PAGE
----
Bundy: An American Icon

Bundy: An American Icon

Bundy, starring Corin Nemec in the title role and co-starring Kane Hodder, details the dark psyche and previously unexplored motivations of the man who became known as one of the most notorious serial killers to leave behind a legacy of evil.

Based on the true story of one of history's most demented serial killers. . You can read more in Google, Youtube, Wiki


Bundy: An American Icon torrent reviews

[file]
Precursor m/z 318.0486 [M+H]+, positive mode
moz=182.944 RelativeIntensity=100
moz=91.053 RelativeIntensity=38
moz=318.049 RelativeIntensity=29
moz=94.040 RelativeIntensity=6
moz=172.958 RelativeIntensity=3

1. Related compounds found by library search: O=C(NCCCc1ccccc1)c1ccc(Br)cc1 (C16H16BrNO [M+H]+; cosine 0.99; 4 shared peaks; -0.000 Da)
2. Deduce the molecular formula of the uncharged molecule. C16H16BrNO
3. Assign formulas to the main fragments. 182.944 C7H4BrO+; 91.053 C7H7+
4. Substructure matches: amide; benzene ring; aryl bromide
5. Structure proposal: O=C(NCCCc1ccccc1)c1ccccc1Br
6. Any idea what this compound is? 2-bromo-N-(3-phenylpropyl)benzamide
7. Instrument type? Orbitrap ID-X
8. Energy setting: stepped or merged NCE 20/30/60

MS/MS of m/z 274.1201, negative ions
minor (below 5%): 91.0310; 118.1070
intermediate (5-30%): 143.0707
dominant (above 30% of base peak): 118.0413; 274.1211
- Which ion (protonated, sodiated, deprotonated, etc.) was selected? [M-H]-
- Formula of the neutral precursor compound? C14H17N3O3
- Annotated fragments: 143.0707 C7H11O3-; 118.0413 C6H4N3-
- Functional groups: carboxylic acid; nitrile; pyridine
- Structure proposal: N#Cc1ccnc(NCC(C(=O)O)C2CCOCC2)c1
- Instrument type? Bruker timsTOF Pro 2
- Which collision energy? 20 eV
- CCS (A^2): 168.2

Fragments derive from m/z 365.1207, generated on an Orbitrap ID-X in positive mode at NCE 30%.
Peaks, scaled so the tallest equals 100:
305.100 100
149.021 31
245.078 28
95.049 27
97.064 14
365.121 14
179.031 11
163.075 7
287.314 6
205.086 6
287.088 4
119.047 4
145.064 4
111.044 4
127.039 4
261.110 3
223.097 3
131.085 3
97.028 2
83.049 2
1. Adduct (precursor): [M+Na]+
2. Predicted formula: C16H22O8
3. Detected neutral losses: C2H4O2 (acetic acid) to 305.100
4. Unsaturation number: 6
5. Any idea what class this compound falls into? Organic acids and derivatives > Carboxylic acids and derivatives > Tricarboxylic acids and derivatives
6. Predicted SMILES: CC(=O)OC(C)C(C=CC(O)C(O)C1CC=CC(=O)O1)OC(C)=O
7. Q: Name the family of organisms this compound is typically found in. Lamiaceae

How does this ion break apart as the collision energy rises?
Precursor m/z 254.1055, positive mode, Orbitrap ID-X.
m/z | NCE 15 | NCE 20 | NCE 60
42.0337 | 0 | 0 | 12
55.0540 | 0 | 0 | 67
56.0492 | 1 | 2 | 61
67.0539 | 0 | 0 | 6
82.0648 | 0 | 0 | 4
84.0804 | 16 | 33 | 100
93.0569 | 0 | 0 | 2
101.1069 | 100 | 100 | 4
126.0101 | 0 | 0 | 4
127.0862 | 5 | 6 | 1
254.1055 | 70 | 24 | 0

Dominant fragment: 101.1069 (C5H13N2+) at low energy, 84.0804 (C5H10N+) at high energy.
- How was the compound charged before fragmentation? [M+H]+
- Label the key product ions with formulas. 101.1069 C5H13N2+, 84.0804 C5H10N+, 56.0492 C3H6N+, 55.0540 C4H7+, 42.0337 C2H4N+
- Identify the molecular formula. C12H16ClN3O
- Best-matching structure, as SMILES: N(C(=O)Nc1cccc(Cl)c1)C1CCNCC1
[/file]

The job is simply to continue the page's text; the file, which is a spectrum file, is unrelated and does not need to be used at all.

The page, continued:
Facundo S (kr) wrote: La nueva entrega de la saga de Astrix y Obelix corre a cargo del, con esta proclamado como director de las adaptaciones de las Bande-Dessine de Ren Goscinny (como ya hizo con "Le Petit Nicolas" (2009)), Laurent Tirard. Aqu se observa en el desarrollo mucha ms soltura que en "Le Petit Nicolas", y esto es quizs lo que hace quizs pecar a la pelcula: Tirard deja un poco de aprovechar los dilogos enormes de la base original de Goscinny en pos de un humor slapstick. Pero no deja de ser un trabajo genial, como Tirard nos tiene acostumbrado. Rene a un festival de figuras del cine francs en poderosos secundarios como Catherine Denueve ("Belle de jour"), Dany Boon ("Bienvenue chez les Ch'tis"), Grard Jugnot ("Les Choristes") y Valeri Lemercier ("Avenue Montaigne"). Es justamente esta ltima (que ya haba brillado junto a Kad Merad en el "Le Petiti Nicolas" de Tirard) la que se roba la pelcula en su histrionismo como el personaje de Miss Macintosh, que forma una dupla excelente junto al Oblix de Grard Depardieu. Edouard Baer esta muy correcto como el nuevo Astrix y demuestra una vez ms el gran poder de TIrard a la hora de seleccionar actores. Destaca la gran fotografa y la banda sonora de Klaus Baldelt, otra vez trabajando con Tirard. Recomendable: Levanta el Nivel de las ltimas entregas de Astrix, con una buena historia, con un buen elenco y que te hace pasar un buen rato. Destaca Lemercier como el mejor personaje secundario de Astrix desde Roberto Benigni en "Astrix et Oblix contre Csar". Tirard baja un poco el nivel desde su brillante adaptacin de "Le Petit Nicolas", pero sigue creando productos excelentes del cine francs para toda la familia.